The main question at the moment concerns Iran’s conduct after May 12, the date when the fate of the nuclear agreement will be decided. A Trump announcement that he is abandoning the agreement is not necessarily the end of the affair. The question then will be whether the European Union will join Trump or maintain the agreement without the United States.

Each one of these scenarios could influence Iran’s conduct toward Israel, which doesn’t depend only on its relationship with the signatories to the agreement, but on developments inside Iran as well. The country’s political and economic crisis encourages the view that Iran will not wish to expand its military activity in Syria, and even less to conduct an all-out war against Israel on its territory.

On the other hand, the political conflicts and economic hardships are themselves liable to lead to increased military activity, which would mobilize support for the regime in its war against the enemy, especially if the nuclear agreement evaporates and the Iranian regime believes that it is released from any commitment after the betrayal of the West.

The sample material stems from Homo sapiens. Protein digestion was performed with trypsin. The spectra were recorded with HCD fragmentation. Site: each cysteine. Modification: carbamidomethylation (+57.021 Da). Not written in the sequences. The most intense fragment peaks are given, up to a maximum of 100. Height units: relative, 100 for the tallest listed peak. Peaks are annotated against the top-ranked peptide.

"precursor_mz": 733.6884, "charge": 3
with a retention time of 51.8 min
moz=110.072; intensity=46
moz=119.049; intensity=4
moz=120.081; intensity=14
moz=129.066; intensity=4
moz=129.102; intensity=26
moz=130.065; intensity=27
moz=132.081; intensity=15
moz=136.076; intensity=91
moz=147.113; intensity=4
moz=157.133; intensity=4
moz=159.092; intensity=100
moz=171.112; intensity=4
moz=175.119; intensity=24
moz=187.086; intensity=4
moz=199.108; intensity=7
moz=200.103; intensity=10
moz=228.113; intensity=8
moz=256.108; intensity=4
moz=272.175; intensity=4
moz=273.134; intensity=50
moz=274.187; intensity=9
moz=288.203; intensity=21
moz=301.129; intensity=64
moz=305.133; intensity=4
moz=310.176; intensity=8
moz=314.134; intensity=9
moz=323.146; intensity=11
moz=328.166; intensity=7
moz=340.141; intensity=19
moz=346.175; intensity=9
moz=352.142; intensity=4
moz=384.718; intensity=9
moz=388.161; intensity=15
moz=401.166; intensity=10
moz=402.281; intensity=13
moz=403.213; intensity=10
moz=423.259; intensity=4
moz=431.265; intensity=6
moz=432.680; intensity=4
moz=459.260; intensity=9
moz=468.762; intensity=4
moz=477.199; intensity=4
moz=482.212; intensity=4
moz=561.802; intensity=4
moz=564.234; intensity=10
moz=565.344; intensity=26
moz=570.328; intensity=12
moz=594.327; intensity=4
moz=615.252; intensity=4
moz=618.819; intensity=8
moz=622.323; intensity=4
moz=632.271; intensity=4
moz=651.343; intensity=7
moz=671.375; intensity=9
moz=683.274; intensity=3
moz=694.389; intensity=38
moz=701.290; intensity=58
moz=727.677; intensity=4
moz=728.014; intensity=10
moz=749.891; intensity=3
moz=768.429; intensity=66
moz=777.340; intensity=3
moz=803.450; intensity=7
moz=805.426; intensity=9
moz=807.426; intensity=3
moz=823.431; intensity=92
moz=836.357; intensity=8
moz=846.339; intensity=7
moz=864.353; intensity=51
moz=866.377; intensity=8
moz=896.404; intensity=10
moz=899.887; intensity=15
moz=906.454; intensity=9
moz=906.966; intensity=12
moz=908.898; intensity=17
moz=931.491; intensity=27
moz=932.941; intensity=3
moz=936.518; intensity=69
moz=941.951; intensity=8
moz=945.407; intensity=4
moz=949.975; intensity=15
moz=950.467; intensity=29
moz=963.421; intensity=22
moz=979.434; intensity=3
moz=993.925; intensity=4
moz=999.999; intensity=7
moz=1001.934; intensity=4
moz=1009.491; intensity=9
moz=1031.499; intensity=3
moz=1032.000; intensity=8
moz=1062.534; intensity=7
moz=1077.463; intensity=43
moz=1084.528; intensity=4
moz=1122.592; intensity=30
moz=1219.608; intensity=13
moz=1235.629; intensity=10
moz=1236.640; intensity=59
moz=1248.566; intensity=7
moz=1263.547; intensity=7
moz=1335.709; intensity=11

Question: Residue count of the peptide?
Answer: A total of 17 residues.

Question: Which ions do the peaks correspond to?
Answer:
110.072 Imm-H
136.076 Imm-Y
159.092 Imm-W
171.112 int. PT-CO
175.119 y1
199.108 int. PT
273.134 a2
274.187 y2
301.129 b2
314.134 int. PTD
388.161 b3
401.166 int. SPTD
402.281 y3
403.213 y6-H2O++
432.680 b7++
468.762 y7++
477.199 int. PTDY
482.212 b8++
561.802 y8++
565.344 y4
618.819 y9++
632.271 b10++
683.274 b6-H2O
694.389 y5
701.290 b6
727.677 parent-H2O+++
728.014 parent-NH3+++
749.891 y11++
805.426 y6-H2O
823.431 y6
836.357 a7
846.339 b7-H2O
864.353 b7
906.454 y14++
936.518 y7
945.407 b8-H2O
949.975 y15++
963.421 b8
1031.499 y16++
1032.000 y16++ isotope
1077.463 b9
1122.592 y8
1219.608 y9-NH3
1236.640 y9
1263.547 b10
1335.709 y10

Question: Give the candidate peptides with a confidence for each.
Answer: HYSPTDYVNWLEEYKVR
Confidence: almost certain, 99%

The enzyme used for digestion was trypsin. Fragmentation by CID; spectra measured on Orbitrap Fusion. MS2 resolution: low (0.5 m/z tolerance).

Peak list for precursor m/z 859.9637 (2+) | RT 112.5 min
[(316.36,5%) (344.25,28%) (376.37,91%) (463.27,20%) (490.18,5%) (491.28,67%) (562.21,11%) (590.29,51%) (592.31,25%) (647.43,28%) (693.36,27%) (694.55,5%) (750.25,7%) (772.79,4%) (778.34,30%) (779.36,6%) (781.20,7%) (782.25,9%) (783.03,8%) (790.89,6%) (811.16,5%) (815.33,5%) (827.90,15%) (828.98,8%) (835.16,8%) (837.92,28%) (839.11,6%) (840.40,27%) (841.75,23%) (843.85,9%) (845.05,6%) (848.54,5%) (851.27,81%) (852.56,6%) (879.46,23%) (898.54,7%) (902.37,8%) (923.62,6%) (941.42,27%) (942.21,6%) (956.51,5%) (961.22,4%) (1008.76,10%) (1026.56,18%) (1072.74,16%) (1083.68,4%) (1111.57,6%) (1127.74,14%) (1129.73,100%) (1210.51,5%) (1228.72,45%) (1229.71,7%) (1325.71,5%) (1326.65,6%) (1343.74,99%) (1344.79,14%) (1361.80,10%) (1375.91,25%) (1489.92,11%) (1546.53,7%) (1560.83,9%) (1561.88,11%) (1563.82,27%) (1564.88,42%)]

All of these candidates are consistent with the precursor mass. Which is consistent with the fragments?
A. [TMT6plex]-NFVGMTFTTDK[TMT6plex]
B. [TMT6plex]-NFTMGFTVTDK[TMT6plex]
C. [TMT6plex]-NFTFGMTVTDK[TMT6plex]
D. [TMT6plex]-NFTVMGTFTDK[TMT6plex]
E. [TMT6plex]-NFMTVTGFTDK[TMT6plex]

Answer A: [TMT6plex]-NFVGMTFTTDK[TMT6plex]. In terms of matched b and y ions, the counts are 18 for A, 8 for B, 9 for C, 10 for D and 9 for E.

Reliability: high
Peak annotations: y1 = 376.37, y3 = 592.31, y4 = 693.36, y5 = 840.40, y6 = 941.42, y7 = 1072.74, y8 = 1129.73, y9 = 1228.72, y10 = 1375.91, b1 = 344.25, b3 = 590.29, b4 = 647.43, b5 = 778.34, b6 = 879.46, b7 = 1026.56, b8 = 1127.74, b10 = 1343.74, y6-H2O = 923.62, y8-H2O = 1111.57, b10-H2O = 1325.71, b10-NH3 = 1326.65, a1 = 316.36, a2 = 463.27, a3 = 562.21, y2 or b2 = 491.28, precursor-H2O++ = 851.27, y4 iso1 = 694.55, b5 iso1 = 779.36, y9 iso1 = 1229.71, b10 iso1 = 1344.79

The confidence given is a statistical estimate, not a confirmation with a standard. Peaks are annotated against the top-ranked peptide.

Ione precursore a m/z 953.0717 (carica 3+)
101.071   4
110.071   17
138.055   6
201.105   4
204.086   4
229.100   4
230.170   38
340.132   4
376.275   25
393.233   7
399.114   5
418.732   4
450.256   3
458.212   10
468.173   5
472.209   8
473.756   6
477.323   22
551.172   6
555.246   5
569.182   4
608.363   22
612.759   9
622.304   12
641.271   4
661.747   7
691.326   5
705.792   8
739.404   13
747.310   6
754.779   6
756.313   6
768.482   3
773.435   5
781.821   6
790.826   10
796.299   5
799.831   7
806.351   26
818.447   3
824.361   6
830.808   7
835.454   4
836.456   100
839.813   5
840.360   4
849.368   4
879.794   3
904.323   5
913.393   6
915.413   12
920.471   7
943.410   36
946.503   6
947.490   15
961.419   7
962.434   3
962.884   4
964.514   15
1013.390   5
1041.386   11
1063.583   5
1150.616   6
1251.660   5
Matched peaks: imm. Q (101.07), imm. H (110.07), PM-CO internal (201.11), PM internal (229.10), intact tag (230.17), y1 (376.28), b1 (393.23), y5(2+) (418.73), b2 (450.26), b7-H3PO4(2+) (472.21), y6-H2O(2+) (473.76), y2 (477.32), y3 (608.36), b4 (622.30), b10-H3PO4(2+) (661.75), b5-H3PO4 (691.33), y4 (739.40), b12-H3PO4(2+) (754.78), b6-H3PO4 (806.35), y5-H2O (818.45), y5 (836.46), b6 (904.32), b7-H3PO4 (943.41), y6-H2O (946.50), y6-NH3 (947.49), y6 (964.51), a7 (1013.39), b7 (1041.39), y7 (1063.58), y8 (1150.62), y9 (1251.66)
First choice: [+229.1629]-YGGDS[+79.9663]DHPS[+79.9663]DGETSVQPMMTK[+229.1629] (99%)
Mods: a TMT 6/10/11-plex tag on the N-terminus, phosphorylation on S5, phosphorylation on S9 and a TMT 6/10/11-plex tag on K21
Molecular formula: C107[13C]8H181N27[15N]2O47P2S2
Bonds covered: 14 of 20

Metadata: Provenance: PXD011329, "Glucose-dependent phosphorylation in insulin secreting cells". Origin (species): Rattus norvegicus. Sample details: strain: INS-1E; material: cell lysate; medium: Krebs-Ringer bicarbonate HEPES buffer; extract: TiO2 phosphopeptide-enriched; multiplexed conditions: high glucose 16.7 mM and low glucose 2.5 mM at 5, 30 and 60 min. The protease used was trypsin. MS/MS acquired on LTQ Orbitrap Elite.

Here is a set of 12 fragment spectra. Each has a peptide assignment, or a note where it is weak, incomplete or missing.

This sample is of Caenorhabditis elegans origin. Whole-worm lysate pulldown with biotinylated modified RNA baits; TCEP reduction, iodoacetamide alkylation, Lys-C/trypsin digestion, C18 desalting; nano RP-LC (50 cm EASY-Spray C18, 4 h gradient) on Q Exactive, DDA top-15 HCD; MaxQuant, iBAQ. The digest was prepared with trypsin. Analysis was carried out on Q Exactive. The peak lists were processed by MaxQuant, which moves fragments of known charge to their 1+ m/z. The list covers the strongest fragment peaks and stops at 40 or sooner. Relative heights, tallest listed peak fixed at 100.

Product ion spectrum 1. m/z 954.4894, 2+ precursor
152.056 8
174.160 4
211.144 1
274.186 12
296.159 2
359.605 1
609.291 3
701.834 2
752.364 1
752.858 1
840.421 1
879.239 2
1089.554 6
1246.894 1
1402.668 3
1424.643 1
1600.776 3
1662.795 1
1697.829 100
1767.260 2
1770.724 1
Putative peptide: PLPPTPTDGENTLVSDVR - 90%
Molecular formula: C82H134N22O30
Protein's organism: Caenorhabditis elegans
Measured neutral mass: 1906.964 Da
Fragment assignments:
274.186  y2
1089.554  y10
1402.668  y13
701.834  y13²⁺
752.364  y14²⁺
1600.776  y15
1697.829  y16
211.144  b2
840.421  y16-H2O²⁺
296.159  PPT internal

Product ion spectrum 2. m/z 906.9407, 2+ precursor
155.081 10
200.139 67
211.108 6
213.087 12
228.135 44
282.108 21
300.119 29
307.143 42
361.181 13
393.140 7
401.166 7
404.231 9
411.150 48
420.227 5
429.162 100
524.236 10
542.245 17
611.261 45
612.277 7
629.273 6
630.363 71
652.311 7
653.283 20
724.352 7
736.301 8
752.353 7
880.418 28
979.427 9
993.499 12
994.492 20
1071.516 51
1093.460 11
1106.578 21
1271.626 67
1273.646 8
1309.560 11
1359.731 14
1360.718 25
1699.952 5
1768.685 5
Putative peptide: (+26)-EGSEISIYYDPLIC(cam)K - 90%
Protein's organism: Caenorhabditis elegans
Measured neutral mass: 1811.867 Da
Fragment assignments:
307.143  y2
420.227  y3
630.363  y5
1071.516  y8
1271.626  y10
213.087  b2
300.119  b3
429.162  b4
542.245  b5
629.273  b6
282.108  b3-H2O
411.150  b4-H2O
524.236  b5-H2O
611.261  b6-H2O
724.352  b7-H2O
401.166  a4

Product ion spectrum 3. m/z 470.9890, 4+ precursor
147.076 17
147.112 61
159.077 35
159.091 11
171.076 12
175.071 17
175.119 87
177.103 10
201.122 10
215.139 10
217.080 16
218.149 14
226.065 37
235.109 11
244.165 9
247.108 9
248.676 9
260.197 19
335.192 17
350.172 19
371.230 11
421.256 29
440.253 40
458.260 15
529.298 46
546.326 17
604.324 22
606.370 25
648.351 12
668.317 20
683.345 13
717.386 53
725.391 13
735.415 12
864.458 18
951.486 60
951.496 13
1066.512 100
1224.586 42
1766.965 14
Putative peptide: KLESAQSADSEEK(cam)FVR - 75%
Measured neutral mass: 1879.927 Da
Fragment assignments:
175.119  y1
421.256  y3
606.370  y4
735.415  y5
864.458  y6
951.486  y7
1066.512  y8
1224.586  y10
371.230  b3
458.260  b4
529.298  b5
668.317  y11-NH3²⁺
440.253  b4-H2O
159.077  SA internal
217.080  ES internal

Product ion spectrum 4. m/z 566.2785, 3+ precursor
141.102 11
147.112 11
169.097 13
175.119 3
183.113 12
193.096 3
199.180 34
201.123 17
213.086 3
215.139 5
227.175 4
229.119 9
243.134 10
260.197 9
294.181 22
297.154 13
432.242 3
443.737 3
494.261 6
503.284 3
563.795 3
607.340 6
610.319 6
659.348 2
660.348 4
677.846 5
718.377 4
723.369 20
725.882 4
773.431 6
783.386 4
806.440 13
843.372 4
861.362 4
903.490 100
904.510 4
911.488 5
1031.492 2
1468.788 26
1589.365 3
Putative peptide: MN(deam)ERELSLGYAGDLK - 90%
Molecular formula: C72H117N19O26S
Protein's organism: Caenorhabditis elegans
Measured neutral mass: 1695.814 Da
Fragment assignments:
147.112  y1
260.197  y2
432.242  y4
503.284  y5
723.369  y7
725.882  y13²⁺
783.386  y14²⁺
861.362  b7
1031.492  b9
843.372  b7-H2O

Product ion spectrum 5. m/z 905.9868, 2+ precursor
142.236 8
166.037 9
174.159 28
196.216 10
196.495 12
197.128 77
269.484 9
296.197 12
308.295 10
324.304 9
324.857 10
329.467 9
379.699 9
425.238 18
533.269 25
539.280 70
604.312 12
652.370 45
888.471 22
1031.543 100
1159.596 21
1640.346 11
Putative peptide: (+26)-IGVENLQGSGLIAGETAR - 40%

In the face of uncertainty regarding the possible Iranian response, it’s important to remember that not all the diplomatic options for halting Iranian entrenchment in Syria have been exploited. Russia is likely to be a key player, and it has even put out feelers for reaching agreements between Iran and Israel, unsuccessfully so far. The EU countries, which also hold the fate of the nuclear agreement in their hands, could use their status as a brake in Syria, and even countries such as India and China, Iran’s clients, are likely to carry considerable weight in influencing Iran, because they will have to decide whether to join the U.S. policy or carry on as usual in their relations with Iran.